For a better experience on MUBI, update your browser.
508 Ratings

The Tales of Hoffmann

United Kingdom, 1951
Fantasy, Musical, Music


A poet dreams of three women—a mechanical performing doll, a bejeweled siren, and the consumptive daughter of a famous composer—all of whom break his heart in different ways. Powell and Pressburger create a phantasmagoric marriage of cinema and opera in this one-of-a-kind classic.

This film is not currently playing on MUBI but 30 other great films are. See what’s now showing
The Tales of Hoffmann Directed by Michael Powell, Emeric Pressburger

Awards & Festivals

Cannes Film Festival

1951 | Winner: Special Award

Berlin International Film Festival

1951 | 2 wins including: Silver Bear for Best Musical

Academy Awards

1952 | 2 nominations including: Best Art Direction-Set Decoration, Color

The film is everything extravagant about the Archers distilled, amplified, and sustained for two hours with feverish devotion. Powell spoke of what he called a “composed film,” in which vivid imagery was set to music to create an operatic cinema. They had done sequences like that before—the dialogue-free ballet in The Red Shoes, or the climax of Black Narcissus. But suppose you tried it for an entire film?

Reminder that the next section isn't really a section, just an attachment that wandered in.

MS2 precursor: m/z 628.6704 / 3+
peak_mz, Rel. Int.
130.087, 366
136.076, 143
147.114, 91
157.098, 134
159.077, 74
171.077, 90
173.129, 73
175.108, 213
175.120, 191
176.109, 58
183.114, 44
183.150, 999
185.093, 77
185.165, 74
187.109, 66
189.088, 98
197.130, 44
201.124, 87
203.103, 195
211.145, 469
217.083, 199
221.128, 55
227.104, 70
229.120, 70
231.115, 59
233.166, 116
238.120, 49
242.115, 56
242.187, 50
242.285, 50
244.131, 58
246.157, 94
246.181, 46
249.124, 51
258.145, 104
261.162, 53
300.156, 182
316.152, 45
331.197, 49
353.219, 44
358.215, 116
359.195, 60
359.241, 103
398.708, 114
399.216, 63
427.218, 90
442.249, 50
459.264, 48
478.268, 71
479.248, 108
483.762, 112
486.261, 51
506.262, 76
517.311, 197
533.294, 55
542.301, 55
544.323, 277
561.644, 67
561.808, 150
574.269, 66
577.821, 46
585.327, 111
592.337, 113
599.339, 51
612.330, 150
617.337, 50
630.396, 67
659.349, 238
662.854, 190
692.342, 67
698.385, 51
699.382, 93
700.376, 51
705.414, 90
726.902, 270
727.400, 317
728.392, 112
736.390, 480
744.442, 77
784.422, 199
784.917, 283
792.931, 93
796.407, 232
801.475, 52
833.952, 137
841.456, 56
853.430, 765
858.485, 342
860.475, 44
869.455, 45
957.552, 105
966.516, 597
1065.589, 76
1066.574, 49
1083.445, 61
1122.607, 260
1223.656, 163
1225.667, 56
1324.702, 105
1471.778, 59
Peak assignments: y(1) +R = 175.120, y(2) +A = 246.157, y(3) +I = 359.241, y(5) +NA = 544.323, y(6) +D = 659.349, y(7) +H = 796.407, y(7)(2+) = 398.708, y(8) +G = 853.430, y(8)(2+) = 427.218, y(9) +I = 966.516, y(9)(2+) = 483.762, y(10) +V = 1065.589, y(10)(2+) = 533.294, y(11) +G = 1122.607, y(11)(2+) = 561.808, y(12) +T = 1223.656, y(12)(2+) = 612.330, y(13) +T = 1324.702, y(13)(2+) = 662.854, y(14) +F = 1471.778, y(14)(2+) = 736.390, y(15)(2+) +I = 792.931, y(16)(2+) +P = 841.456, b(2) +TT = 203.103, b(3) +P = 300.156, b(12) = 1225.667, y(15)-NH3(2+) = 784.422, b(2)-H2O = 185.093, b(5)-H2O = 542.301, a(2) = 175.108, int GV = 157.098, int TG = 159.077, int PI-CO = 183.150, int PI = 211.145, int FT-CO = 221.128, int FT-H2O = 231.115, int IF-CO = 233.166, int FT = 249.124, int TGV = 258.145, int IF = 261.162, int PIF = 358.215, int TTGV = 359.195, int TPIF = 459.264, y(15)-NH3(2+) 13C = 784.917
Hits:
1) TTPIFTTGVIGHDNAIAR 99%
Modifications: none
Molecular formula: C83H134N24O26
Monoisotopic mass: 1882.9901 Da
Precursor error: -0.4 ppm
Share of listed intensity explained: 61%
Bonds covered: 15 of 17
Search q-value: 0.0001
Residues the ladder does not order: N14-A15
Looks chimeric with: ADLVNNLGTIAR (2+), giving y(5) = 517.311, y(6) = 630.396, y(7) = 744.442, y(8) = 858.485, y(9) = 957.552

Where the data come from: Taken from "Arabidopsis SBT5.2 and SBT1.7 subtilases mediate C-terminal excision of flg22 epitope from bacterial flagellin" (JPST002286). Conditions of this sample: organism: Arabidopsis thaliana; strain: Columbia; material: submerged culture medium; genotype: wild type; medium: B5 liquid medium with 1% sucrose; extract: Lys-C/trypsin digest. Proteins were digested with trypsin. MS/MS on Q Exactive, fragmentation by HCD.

November 03, 2017
Read full article
The movie that inspired such diverse directors as Cecil B. DeMille, Martin Scorsese, andGeorge Romero, “The Tales of Hoffmann,” directed by partners Michael Powell and Emeric Pressburger, is a dream of opera fully-realized, utilizing dance and music and extraordinary production design in ways that still seem radical and unprecedented.
March 11, 2015
Read full article
No harm in being ahistorical—by reimagining a 19th-century opera as a magnificent, choreographed revel, Powell and Pressburger repeat their Red Shoes feat. The movie’s in its sixties, but refuses to age: screen it in schools, and all the handwringing about the limited and graying audience of certain artforms may be replaced by healthy youthful clapping.
March 11, 2015
Read full article

What are people saying?

Related films